There is no reason to believe that things will be any different than the previous post-El Ninos. Therefore, it is highly improbable that human life will be extinguished from global warming in the next half-dozen years. You are giving too much credence to AOC and Greta and need to do your own research, which it appears you have not.

      • Not true? NOAA reports it every year. And as of 2021 the global average anomaly was plus 0.84°C. Where is your source?

        • Please read the NOAA definition. That very NOAA report says +0,84oC above the _20th century average_! From the pre industrial times we are 2 to 2,2oC like Robert correctly pointed out. In sub artic regions that temp rise is much higher, +4oC or more.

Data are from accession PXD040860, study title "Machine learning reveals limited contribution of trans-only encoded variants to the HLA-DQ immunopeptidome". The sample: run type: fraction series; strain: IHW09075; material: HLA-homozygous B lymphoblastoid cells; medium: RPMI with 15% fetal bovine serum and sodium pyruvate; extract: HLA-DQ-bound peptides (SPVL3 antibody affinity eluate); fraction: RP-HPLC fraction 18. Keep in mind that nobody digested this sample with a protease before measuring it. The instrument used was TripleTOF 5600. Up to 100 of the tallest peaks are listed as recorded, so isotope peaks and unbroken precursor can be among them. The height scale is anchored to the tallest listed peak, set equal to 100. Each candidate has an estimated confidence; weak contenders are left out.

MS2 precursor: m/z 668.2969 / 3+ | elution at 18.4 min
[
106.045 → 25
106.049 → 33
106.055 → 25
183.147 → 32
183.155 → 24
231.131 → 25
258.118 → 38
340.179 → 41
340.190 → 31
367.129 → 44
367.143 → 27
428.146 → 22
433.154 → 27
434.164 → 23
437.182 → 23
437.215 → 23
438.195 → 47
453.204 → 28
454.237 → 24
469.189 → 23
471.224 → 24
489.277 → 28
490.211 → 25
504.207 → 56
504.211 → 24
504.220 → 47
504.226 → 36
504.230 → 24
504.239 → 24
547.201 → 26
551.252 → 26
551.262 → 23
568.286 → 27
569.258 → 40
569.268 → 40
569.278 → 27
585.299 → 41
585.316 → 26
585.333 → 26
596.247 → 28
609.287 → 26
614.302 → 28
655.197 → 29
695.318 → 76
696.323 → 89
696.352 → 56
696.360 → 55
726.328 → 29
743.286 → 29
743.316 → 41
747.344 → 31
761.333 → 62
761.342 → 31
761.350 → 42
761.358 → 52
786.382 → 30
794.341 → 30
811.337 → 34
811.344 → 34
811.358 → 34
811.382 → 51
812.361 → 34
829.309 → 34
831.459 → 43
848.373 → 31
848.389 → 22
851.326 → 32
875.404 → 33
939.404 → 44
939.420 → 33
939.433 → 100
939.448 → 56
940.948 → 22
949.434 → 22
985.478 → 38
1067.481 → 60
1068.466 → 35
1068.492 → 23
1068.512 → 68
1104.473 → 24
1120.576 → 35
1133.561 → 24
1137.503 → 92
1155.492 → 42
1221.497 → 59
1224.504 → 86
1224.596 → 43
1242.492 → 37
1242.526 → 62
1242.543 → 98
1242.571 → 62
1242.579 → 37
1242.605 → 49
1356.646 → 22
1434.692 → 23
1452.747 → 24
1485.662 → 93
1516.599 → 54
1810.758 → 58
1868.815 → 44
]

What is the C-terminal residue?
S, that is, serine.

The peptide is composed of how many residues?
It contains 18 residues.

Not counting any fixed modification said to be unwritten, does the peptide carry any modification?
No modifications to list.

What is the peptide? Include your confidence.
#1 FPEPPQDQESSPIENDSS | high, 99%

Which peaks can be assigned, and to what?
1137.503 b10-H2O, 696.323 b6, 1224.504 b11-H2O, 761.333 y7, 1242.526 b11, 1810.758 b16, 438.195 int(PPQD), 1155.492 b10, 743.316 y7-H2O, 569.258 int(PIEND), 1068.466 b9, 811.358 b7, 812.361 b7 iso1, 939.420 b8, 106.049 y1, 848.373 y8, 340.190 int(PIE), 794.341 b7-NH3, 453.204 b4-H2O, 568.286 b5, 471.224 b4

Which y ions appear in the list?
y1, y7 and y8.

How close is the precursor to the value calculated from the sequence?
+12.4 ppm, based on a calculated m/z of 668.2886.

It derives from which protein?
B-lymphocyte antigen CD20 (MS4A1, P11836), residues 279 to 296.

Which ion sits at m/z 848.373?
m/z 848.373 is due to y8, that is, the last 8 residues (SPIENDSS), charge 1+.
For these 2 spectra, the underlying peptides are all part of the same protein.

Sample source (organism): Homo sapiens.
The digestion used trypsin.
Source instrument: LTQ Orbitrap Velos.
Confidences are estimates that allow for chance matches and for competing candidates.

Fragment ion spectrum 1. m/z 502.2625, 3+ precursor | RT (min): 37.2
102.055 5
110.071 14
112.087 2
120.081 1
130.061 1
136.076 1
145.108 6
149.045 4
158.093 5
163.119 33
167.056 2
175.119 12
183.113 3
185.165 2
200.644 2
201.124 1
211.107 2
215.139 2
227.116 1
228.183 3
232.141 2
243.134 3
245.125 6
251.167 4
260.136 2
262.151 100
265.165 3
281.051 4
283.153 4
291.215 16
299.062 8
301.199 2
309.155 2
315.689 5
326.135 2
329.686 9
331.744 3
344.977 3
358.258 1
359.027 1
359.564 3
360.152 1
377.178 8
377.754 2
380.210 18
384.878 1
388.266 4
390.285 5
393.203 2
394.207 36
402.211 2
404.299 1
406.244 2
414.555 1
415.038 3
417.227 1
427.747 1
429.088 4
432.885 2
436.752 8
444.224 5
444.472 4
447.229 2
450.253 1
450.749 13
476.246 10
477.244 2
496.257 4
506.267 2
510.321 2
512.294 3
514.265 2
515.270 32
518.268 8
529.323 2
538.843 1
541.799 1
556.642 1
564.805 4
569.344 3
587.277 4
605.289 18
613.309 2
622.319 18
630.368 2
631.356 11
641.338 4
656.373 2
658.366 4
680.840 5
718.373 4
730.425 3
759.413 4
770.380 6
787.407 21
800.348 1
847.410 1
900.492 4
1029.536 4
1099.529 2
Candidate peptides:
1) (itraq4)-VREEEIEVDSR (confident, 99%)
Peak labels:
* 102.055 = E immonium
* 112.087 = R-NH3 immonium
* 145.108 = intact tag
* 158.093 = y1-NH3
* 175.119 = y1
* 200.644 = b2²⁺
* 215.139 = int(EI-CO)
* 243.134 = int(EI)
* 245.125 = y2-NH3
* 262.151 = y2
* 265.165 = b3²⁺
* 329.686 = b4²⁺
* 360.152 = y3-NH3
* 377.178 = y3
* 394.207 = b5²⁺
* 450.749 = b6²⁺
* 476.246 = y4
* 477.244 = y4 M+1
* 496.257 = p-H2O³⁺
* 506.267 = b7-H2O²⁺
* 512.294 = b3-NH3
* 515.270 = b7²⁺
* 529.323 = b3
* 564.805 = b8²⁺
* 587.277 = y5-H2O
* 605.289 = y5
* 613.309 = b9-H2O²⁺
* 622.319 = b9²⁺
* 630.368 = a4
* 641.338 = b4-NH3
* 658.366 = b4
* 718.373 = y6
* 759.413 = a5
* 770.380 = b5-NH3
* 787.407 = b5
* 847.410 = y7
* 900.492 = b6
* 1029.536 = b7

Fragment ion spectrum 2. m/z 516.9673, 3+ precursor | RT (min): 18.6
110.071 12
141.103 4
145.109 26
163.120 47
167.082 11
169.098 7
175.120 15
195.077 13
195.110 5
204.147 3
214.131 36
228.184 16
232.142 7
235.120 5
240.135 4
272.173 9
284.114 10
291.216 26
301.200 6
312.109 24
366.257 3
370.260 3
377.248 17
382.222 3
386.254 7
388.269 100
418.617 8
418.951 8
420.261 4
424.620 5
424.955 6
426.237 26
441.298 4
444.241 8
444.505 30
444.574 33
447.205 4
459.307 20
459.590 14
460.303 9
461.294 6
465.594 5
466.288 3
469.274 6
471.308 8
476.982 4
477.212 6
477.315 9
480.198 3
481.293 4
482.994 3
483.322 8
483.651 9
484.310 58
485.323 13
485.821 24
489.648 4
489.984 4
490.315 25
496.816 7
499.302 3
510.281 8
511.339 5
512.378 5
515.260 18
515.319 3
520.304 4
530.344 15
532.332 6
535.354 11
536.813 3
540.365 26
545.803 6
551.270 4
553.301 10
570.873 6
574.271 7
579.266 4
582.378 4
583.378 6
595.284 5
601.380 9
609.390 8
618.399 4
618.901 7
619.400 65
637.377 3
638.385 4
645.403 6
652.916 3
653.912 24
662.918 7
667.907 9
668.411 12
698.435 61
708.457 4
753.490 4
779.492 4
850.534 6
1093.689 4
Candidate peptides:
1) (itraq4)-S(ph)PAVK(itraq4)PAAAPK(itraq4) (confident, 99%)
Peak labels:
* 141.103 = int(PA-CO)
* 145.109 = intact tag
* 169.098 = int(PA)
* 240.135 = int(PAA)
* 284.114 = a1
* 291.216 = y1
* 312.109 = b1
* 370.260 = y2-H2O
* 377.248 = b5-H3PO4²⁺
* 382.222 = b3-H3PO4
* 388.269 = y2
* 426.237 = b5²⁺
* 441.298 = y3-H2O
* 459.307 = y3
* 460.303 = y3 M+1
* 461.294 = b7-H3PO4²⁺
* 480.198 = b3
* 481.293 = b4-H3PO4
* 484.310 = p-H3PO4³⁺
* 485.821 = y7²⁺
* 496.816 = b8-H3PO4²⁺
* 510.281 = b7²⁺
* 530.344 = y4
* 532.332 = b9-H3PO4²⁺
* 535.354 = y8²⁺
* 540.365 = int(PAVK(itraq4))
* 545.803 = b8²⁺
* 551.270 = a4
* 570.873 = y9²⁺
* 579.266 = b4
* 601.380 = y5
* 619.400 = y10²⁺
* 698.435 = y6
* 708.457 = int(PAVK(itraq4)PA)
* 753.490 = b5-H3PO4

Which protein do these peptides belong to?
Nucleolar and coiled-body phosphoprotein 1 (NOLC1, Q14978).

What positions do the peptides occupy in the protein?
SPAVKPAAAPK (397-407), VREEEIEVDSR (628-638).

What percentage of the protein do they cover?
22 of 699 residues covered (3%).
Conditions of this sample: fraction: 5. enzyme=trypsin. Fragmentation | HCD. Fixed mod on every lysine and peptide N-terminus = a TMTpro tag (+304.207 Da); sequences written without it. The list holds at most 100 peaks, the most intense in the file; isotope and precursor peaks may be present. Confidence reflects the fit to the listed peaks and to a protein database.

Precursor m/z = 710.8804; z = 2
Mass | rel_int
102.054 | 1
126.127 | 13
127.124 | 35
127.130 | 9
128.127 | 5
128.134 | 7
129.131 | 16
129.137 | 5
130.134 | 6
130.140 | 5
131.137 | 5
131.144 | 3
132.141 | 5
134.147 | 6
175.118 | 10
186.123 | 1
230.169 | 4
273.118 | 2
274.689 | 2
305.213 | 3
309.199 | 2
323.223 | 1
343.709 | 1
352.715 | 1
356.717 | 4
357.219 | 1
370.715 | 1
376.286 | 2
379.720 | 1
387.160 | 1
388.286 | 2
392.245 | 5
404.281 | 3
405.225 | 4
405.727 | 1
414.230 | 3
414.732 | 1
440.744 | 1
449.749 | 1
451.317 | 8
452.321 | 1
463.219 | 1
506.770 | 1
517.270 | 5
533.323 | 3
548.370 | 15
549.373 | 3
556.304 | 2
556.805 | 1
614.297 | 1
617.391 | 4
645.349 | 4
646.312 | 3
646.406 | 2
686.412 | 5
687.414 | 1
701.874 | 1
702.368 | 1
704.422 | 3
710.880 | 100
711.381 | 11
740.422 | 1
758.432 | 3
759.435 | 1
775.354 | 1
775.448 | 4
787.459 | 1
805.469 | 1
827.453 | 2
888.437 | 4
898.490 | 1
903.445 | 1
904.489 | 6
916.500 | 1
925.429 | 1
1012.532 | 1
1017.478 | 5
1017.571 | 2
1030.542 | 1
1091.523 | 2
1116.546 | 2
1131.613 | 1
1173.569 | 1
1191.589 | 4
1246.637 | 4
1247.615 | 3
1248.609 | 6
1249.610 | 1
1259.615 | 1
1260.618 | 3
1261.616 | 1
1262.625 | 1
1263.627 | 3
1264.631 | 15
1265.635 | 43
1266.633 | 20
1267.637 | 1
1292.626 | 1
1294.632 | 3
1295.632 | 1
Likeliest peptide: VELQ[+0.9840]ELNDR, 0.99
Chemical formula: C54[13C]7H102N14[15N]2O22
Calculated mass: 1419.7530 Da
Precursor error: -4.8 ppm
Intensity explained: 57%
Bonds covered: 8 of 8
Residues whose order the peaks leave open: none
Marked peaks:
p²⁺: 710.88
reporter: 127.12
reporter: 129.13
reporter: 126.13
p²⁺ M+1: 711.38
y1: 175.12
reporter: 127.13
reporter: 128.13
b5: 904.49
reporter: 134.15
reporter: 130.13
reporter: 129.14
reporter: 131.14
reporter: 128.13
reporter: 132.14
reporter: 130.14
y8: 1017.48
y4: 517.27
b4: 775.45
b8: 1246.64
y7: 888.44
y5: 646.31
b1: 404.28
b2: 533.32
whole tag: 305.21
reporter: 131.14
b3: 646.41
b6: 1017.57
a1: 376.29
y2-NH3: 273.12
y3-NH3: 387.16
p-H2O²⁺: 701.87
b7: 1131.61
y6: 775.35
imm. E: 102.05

• Clyde Spencer | January 12, 2024 at 10:32 am |

            To what do you attribute the ~1.4 deg C increase (2.2-0.8) prior to the 20th Century when CO2 didn’t really start to increase noticeably until about the 1940s? Might it have been a rebound from the Little Ice Age? If so, then it is not appropriate to engage in hand-wringing about anthropogenic CO2 driving an unprecedented warming.

      • “The IPCC moved up the baseline from which global warming is measured from 1770 to 1920.”

        From the IPCC report, “Impacts of 1.5°C Global Warming on Natural and Human Systems,” Chapter 3, 24 May 2022, they say, “The increase in global mean surface temperature (GMST), which reached 0.87°C in 2006–2015 relative to 1850–1900,…” It appears that little that you claimed about the IPCC can be verified. Do you have a source for your claims?

      • I’m waiting for you to provide a source to support your claim about “1920” and purposeful “deception.” Lacking that source would suggest that it is you who are engaging in purposeful “deception.”

  3. Not near record high. CO2 has nothing to do with temperatures. We are near record low global temps.